|starting with basic cylinders|
You probably already know this, but when I'm not writing (or, let's be honest, wasting time on the internet. . . ) I spend time at a wonderful local ceramics school and studio space both handbuilding and wheel-throwing clay into primarily functional objects.
It's become somewhat more than a hobby, though I don't see myself becoming a production potter. One of the things I've learned over the years is that it's important to have a plan for the clay. While it's fun just to play with a piece, if I don't have a sense of what that clay will be at the end, then what I'm left with is a mud pie.
When I'm not throwing on the wheel, I work with textured slabs of clay and create somewhat freeform tripod cups and mugs that I call 'dragonbellies.' In the photo above, you can see several small cylinders, along with one small shotglass sized cup in process. To the left is a large cylinder that I had intended to turn into a water pitcher.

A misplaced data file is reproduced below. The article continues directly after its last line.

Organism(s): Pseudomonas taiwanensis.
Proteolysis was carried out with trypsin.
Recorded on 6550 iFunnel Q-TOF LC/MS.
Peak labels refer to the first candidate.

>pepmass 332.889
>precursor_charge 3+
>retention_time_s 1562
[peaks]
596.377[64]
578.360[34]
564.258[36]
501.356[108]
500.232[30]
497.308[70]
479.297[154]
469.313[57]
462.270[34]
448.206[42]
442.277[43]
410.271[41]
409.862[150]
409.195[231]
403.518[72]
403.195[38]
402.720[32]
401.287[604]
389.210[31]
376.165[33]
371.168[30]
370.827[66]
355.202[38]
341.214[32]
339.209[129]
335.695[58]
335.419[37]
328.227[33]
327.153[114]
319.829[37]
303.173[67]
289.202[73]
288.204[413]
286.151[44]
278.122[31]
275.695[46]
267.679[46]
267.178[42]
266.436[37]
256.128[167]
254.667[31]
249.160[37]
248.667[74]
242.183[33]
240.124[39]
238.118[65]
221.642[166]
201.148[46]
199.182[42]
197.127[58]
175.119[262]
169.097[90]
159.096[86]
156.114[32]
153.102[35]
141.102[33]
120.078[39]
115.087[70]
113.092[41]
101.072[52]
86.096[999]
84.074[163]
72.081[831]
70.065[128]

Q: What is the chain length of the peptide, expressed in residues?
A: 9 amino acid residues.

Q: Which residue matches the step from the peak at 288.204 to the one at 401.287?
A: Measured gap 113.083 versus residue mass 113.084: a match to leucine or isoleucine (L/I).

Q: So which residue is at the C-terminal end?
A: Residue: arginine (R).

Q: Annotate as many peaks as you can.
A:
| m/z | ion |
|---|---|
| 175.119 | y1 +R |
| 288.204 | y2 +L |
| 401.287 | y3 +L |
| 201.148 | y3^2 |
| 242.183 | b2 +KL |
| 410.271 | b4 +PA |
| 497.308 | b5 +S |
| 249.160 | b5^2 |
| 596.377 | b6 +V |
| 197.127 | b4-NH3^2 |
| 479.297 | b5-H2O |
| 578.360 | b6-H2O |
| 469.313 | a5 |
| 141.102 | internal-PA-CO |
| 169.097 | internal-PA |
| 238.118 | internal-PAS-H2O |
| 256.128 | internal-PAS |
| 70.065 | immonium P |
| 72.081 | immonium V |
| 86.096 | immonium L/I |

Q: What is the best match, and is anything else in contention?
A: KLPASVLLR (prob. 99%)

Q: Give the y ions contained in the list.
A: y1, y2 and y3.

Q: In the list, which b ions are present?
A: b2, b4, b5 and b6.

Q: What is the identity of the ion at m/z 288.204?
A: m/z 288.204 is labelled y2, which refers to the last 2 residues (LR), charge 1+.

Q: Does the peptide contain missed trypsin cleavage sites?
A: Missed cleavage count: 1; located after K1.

Since the large cylinder was slower to dry than the small ones, I wasn't able to make what I wanted that day, so I wrapped up the clay in plastic, intending to return the next morning. Except that I got busy and days turned into a week, interspersed with a trip out of town.
When I got back to the studio, the cylinder was nearly leather hard - somewhat past the stage of being able to shape. So I decided to try to reclaim it by soaking the newspaper it was wrapped around and wrapping it up again. Several days later, the water had make the clay softer. Success!
I started working on forming the pitcher.
When I got to the spout, I realized the clay really wasn't soft enough after I had already cracked it. Which meant either a radical re-think, or time to recycle the clay.
|Adding a 'button' to the repaired/remodeled spout|
|oh, hello there!|
I'm not sure I would have liked the piece as much had my first idea worked. Certainly, I don't think I could have created this funky face had I set out to make a sculptural piece.
A happy accident.
This is something I try to leave space for in my writing as well. This is why as much as I like to organize and plan a story, I need to give it enough wiggle room to expand my initial (usually limited) ideas.
Creativity is a strange beast. Probably a lot stranger than my owl pitcher. But just as unexpected. And definitely as much fun.